Cougar spotted in Dodge County
While its not rare to see a variety of different animals in Dodge County, one animal spotting got a lot of attention last week.
Last Tuesday, the Dodge County Sheriff’s Office received a report of a cougar sighting in Dodge Center in a residential area north of Highway Street near Airport Drive on the east side of town close to the McNeilus manufacturing facility.
Deputies later confirmed the sighting of the cougar according to a press release from the Sheriff’s Office.
According to Dan Ruiter, a spokesperson for the MN DNR, the best thing to do if someone spots a cougar is to report as much information possible to the DNR.
Report what you saw as soon as possible to the nearest area wildlife office or conservation officer. Note the date and time of the possible sighting, the location where the animal was seen and a description of what you saw.” Ruiter stated.
“If the opportunity presents itself, take a photograph of the animal or other potential evidence such as tracks. The DNR collects reports from citizens. Any physical evidence that could indicate the presence of a cougar will be investigated and proper steps taken to ensure public safety,” he went on to state.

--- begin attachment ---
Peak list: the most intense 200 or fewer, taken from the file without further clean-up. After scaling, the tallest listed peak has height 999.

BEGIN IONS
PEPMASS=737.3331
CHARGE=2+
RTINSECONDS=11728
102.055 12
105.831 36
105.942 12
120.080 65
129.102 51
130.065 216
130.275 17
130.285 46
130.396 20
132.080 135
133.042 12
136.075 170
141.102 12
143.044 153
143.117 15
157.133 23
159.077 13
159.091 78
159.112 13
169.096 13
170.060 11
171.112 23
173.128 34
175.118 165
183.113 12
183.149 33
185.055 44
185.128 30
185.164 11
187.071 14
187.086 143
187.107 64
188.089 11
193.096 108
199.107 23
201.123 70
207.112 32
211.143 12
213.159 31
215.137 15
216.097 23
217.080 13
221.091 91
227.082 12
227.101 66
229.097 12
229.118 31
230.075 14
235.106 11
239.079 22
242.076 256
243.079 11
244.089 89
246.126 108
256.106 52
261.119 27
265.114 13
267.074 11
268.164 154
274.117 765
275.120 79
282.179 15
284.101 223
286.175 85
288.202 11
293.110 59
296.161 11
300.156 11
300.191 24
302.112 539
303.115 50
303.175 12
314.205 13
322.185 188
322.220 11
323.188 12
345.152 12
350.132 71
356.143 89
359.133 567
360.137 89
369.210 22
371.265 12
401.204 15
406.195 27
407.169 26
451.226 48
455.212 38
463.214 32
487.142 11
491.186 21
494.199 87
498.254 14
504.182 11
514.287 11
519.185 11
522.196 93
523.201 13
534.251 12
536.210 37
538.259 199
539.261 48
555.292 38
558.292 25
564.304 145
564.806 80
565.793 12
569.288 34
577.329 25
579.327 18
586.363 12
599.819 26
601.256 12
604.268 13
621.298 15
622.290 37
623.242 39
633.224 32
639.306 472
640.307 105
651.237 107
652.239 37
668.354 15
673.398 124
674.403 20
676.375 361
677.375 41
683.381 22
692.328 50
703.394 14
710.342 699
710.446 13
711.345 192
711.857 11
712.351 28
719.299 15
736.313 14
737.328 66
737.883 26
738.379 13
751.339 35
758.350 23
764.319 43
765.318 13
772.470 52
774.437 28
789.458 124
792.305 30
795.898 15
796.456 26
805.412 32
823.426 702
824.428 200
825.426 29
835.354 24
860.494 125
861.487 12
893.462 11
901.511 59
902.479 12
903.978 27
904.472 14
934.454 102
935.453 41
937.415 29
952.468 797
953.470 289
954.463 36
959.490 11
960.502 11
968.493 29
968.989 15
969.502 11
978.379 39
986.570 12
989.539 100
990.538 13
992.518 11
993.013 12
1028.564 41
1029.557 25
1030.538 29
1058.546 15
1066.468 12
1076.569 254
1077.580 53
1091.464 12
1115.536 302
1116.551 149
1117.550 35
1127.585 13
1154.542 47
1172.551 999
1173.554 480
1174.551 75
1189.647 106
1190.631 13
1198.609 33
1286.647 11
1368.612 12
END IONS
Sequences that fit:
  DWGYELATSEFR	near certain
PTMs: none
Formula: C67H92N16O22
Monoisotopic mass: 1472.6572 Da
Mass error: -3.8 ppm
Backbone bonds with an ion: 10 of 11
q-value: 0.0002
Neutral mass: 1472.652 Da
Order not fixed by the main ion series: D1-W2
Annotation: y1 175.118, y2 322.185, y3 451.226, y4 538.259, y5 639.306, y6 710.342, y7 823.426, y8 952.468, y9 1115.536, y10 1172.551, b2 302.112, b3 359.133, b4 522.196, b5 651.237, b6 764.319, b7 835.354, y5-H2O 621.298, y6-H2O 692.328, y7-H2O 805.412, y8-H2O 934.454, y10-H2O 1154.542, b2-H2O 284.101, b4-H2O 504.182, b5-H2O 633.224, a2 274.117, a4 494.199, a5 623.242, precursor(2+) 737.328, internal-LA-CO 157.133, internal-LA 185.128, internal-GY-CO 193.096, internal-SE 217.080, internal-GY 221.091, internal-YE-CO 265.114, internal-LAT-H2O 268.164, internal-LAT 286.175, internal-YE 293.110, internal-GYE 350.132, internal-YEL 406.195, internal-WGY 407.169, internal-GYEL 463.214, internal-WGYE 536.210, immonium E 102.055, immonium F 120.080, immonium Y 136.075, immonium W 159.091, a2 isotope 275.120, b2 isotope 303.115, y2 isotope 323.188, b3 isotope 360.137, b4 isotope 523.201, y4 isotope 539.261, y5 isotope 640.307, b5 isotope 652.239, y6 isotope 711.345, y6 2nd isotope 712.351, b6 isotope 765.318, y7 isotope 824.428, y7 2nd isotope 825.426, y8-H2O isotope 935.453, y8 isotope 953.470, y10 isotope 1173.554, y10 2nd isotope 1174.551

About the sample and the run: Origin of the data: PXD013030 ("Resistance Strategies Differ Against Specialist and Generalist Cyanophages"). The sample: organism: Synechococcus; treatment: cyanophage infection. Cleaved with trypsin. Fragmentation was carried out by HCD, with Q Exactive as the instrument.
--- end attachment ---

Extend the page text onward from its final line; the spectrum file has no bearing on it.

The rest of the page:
Sheriff Scott Rose, in a press statement said that cougar sightings are rare, but people in the community should be aware of their surroundings especially in parks.
“While cougar sightings are rare, people should remain cautious and vigilant. We recommend extra caution while using the parks and trails in that area and refrain from being alone in those areas for now,” the press statement stated.
“ Cougars are typically most active from dusk to dawn, although they sometimes travel and hunt during the day and prey on local species such as deer, rabbits, coyotes, small rodents and occasionally pets and livestock,” the statement went on to state.
Ruiter said that the public should remember that it is illegal to kill a cougar in Minnesota and that since no wild female cougars have been found in Minnesota, the indication is that they are only passing through.
“I’d like to reiterate that it’s illegal to kill a cougar in Minnesota. No wild female cougars have been found in Minnesota – only young males – which indicates that they simply are passing through and are not taking up residence in Minnesota. And because cougars are extremely shy animals, it is an extremely rare opportunity to spot one of these animals.”
In the case of the Dodge County sighting – the DNR would ask that they call the Owatonna Area DNR Wildlife Office – 507-455-5841, or the Minnesota DNR Information Center – 888-MINN-DNR.